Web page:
Air travel survived decades of terrorism, including attacks which resulted in the deaths of everyone on the plane. It survived 9/11. It’ll survive the next successful attack. The only real worry is that we’ll scare ourselves into making air travel so onerous that we won’t fly anymore. We won’t be any safer — more people will die in car crashes resulting from the increase in automobile travel, and terrorists will simply switch to one of the millions of other targets — and we won’t even feel any safer. It’s frustrating; terrorism is rare and largely ineffectual, yet we regularly magnify the effects of both their successes and failures by terrorizing ourselves. [emphasis added]….
Politicians naturally want to do something in response to crisis, even if that something doesn’t make any sense. But unfortunately for politicians, the security measures that work are largely invisible. Such measures include enhancing the intelligence-gathering abilities of the secret services, hiring cultural experts and Arabic translators, building bridges with Islamic communities both nationally and internationally, funding police capabilities — both investigative arms to prevent terrorist attacks, and emergency communications systems for after attacks occur — and arresting terrorist plotters without media fanfare. They do not include expansive new police or spying laws, or security theater measures that directly target the most recent tactic or target. …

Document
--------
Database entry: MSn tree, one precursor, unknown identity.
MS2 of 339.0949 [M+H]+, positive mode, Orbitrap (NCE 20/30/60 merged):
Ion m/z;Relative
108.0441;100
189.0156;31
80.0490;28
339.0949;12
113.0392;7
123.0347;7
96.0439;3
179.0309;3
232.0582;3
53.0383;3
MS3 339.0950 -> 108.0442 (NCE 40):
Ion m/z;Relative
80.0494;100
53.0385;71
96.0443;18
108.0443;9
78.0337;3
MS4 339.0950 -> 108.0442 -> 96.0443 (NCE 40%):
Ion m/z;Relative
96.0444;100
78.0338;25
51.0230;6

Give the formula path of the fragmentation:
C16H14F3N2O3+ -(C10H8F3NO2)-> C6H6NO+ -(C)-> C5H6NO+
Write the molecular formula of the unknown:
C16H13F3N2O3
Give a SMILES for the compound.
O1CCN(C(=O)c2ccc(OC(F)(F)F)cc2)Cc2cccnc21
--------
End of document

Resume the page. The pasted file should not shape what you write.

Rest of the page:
Of course 100% security is impossible; it has always been impossible and always will be. We’ll never get the murder, burglary, or terrorism rate down to zero; 42,000 people will die each year in car crashes in the U.S. for the foreseeable future; life itself will always include risk.
I don’t agree with all of Schneier’s claims. For example, terrorists often do succeed in achieving their political objectives as Robert Pape shows in this article, which is one of the main reasons why terrorism persists. But his arguments (even the ones I have reservations about) are well worth considering.